Steering the ship of state isn’t the easiest experience. Not only is it a matter of always tacking between Scylla and Charybdis. Even senior officers on the bridge — let alone the other ranks — will try to push the tiller different ways. And if that’s not enough the captain, the prime minister, never knows quite knows what’s going on in the engine room, AKA the public service.
How does he reassure the passengers, the voters, you and me?
Prime ministers have a number of special tools at their disposal, and one of the oldest and most reliable is “the drop”. A trusted — or largely trusted — member of the media is given a nicely prepackaged story in exchange for a prominent and sympathetic run.
And that’s whats happened in The Sunday Telegraph today where Scott Morrison has effectively declared “How good is climate science!”
Let’s hear it in in Annika Smethurst’s words:
Senior members of the Prime Minister’s staff have warned climate change doubters within the Morrison government to toe the line.
It comes as new evidence emerges about Scott Morrison’s long-term acceptance of climate change despite accusations the summer bushfire disaster had prompted him to change his language.
An analysis of Mr Morrison’s speeches over his 13-year parliamentary career reveal he has always accepted climate change science and previously called for Australia to take “sensible” actions.
“The global issues are significant and if they are not addressed then we will not be able to save the Murray, we will not be able to stop the Reef from bleaching, and we will not be able to avoid the impacts of climate change,” he said in 2008.
“The world, I believe, will wake up on this issue at some point.
“At that time, I believe we must be the world leaders in the technology, services and expertise that will then be in high demand.”
He also called on Australia to “address the use of coal”.
That’s all very interesting indeed. The usual form of words if the analysis had been produced by Ms Smethurst or with help from colleagues would be “an analysis by The Sunday Telegraph”. This analysis wouldn’t have come from the Prime Minister’s office itself, would it? If so, could it possibly be a teensy-weensy bit subjective, deigned to reassure poor dumb mug punters in the current cacophony of climate catastrophe?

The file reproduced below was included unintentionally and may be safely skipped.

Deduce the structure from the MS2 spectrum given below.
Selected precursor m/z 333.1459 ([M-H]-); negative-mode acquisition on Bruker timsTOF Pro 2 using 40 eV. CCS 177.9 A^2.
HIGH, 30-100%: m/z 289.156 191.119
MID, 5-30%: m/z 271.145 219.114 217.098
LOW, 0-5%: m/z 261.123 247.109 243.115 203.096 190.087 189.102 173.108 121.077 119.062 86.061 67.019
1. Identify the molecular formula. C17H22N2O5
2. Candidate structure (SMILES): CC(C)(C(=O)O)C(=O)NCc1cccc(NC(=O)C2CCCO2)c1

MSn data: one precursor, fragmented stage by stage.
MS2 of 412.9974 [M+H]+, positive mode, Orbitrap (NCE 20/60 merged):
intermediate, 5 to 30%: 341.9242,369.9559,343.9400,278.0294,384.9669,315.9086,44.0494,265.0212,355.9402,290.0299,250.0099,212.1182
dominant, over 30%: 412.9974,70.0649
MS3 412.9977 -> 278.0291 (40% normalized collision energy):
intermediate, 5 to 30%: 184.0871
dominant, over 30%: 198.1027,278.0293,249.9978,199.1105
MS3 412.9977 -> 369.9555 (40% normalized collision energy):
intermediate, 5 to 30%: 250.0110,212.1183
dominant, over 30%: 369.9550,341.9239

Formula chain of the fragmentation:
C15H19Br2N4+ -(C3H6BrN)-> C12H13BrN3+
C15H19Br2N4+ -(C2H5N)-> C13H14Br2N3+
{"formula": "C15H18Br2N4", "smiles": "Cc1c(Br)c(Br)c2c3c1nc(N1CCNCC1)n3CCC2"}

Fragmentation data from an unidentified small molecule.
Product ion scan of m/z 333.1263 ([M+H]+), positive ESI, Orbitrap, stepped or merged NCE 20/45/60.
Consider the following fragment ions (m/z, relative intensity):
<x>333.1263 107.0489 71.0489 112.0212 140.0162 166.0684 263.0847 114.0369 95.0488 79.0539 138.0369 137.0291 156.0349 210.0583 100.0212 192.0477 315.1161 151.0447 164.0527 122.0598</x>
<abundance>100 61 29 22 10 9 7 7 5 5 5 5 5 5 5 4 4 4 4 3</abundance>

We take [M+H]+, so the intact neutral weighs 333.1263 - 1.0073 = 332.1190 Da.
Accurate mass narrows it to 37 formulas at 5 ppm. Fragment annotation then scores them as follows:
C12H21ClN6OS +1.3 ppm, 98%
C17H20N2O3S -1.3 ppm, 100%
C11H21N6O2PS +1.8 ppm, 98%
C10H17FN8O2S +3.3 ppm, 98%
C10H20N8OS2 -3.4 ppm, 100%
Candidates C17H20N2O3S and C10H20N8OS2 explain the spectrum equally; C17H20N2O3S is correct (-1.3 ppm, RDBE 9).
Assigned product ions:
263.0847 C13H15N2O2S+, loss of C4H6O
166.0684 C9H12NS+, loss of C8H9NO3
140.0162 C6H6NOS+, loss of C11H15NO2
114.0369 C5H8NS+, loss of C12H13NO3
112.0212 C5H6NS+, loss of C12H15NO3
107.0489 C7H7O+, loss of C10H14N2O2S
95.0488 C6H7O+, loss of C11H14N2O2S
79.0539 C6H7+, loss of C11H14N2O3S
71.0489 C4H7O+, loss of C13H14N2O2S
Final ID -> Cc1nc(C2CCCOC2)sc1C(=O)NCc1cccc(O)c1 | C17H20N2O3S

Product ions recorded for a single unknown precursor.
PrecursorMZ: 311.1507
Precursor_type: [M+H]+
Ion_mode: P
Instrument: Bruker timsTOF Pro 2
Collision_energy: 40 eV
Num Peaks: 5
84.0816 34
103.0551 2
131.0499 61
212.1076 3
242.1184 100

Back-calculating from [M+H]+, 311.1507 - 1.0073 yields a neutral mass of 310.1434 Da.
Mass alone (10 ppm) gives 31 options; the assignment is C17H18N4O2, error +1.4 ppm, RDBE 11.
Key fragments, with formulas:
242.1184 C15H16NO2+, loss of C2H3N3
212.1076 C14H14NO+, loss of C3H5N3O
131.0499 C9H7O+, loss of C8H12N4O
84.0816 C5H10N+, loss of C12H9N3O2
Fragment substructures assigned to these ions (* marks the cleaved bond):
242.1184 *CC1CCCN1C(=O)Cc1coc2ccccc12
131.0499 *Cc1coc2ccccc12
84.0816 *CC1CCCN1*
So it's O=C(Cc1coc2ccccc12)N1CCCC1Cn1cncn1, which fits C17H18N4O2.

The Sunday Telegraph understands backbencher Craig Kelly was recently confronted by senior members of the PM’s staff, including Mr Morrison’s principal private secretary Yaron Finkelstein, who warned him not to do anymore interviews after he appeared on UK television claiming there was no link between climate change and Australia’s bushfire crisis.
Asked about a recent change in language on climate change, Mr Morrison denied any shift saying the government he leads “has always made that connection”.
Mr Kelly is one of a dozen Coalition MPs who have attempted to debunk the link between climate change and fires.
The Spectator Australia understands something a little different: that Kelly, among others, was told to STFU by the Prime Minister himself in a telephone hook up last week.
Also last week, Malcolm Turnbull produced a piece for Time magazine that had all the subtlety of the Kremlin’s recent unveiling of its new hypersonic cruise missile capacity:
In most countries, asking people whether they believe in the science of climate change is like asking them whether they believe in gravity. It is a simple matter of physics. The more greenhouse gases are in the atmosphere, the hotter our climate will become.
But in Australia, as in the U.S., this issue has been hijacked by a toxic, climate-denying alliance of right-wing politics and media … as well as vested business interests, especially in the coal industry.
As prime minister, I tried to ensure that our climate and energy policies were governed by engineering and economics, not ideology and idiocy. Tragically, the climate-denying political right in Australia has turned what should be a practical question of how to respond to a real physical threat into a matter of values or belief…
Is Captain Morrison now navigating with the charts bequeathed to him by his predecessor at the helm of The Australia? If so, what do the other members of the crew think?
Or is this just an attempt to reassure the passengers? They might not know much about the finer point points of seafaring but trust the captain to take them on the voyage they signed up for, steering out of harm’s way but on the straightest, quickest possible path otherwise.
So, will it work? Word from the bridge of the ship of state, we must remember, gets filtered through a strange device known as the media.
Then there’s also that substitute crew ready to take over, known as the opposition, always keen to offer their own take on the course the captain is steering.
That course has more than a bit of the Costa Concordia about it at the moment. It appears that someone thinks they’re being very clever with a short term manoeuvre.
If the manoeuvre goes wrong, however, a massive, messy salvage operation will be needed.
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